UBC Theses and Dissertations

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UBC Theses and Dissertations

Comparison of MIN6 cell aggregate formation methods and shear resistance Kocyigit, Muzaffer Cagri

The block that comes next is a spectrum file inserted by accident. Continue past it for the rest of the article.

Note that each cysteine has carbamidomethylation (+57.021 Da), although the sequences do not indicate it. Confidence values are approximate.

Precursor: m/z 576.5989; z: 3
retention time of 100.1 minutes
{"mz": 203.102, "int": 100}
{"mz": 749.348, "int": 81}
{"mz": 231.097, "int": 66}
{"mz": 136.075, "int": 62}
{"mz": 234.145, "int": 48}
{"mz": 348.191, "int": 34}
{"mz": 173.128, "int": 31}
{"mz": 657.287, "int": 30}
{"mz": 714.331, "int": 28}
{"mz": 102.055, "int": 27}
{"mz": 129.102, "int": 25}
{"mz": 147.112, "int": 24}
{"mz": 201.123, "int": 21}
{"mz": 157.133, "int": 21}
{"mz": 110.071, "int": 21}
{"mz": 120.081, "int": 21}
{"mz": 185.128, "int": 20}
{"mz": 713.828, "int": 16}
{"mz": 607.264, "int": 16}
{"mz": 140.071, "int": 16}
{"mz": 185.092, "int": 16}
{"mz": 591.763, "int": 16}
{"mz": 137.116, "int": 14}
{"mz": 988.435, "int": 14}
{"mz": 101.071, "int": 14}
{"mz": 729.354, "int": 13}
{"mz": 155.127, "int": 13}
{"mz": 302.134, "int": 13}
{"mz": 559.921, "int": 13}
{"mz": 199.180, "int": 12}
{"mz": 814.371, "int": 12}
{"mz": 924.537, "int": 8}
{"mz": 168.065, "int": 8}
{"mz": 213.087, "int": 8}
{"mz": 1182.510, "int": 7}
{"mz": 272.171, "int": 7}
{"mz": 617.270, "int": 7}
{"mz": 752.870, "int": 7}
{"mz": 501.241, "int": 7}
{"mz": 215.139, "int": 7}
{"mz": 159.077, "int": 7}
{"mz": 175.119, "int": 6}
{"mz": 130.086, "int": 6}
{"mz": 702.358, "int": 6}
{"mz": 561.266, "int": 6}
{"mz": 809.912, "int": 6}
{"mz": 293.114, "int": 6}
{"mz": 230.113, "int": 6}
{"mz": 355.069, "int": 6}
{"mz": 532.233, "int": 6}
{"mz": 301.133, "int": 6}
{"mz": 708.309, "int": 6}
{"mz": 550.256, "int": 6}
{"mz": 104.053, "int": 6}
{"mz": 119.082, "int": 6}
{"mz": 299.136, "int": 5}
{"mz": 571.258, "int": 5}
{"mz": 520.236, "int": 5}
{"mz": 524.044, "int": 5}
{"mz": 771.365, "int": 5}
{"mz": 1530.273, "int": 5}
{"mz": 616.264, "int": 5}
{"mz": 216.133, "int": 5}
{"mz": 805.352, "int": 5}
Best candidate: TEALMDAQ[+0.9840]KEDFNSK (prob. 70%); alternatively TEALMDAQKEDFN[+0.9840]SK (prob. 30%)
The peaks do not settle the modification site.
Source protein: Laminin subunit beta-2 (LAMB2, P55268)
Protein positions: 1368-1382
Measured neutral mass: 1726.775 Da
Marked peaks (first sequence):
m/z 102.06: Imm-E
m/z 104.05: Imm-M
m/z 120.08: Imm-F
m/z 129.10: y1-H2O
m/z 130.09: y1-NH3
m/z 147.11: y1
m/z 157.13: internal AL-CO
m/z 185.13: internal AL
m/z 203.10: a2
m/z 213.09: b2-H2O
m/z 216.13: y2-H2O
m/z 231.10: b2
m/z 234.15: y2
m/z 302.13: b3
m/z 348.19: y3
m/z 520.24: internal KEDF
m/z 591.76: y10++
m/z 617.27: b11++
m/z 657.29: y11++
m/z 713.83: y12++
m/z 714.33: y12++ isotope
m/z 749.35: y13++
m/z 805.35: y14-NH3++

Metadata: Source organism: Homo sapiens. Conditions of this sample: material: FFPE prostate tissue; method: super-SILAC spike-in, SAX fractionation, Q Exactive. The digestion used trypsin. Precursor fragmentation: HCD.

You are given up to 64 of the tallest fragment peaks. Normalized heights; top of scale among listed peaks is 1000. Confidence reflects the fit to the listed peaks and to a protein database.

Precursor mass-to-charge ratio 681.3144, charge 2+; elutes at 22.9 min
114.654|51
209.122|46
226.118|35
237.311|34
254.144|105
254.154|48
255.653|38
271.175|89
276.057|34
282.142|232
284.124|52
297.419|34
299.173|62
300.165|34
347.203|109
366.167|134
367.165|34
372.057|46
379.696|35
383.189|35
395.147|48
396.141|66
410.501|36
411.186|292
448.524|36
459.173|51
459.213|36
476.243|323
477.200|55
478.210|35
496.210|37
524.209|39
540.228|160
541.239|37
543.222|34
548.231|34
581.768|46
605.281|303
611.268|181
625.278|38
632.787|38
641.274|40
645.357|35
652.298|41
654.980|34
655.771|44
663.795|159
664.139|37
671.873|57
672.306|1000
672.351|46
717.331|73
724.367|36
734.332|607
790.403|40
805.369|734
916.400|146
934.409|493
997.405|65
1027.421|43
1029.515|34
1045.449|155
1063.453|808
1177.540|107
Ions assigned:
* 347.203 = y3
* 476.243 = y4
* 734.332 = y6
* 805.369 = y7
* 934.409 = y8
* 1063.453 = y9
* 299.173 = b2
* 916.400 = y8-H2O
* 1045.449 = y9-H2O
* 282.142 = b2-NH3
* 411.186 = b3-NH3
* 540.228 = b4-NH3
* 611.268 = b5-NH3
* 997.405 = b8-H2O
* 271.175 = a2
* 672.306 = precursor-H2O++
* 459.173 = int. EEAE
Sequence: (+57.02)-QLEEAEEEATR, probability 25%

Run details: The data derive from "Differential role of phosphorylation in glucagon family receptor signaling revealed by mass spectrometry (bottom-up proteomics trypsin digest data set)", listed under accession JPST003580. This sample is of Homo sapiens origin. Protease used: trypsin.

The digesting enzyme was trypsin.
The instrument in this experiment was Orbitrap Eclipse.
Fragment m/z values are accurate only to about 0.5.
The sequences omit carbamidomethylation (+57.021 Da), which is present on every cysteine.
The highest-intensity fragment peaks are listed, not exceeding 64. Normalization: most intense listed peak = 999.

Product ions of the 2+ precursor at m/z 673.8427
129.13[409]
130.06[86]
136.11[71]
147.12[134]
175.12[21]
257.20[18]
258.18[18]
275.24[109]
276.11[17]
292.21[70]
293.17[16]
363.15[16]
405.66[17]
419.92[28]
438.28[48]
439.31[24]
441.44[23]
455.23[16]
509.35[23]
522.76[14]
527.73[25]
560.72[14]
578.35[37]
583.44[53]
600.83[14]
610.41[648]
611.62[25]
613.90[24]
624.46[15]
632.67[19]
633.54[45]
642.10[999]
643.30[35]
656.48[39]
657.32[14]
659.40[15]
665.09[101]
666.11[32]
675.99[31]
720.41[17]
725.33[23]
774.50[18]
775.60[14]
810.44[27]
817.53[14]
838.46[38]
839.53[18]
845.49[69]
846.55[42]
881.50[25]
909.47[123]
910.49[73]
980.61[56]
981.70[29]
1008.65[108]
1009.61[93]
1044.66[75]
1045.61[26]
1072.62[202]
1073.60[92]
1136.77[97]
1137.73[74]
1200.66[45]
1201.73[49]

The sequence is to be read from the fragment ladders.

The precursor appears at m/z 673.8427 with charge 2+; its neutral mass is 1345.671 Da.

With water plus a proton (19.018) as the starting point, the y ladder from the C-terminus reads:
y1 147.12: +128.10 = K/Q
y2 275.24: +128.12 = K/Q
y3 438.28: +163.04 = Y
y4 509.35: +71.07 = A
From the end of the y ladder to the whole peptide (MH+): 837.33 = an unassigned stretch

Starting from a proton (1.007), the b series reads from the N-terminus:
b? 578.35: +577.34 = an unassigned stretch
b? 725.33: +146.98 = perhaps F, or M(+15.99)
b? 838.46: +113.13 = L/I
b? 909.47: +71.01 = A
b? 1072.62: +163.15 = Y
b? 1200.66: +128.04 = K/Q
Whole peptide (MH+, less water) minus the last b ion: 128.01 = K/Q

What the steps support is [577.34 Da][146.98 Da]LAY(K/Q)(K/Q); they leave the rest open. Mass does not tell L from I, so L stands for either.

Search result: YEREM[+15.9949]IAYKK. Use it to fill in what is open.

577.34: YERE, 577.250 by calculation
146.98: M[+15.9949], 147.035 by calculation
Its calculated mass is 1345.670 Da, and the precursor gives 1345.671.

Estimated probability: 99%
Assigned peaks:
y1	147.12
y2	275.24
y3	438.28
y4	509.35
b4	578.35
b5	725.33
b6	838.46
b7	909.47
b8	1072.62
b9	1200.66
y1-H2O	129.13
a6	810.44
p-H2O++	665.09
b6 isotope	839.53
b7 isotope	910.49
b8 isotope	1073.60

Islet transplantation has the potential to cure type 1 diabetes, thereby avoiding the need for a lifetime of daily insulin injections. However, to protect the islet transplant from the recipients host immune system currently requires lifelong immunosuppression. Alginate gel microencapsulation is one of the biological envelopes being developed as a physical barrier to block rejection by the recipient immune system. When using emulsification for cell encapsulation, aggregates of cells are exposed to high shear stresses that can impact their recovery. This study has investigated the aggregation of MIN6 cells to develop a model system for insulin producing beta-cells. Two aggregation methods were investigated, either using a shaking agitation system or a static multi-well system without shaking. MIN6 cell aggregates generated by both methods were analyzed for their recovery after exposure to shear stresses. A disaggregation method was introduced to examine the cellular viability of the component cells in aggregates and the cells remained viable within aggregates. Finally, the aggregates were encapsulated using 1.5% (w/v) or 5% (w/v) alginate. The 5% alginate yielded higher encapsulation efficiencies and a more spherical structure with a narrower size distribution of capsule diameters, and so should be the more suitable choice for the further development of large-scale encapsulation production processing.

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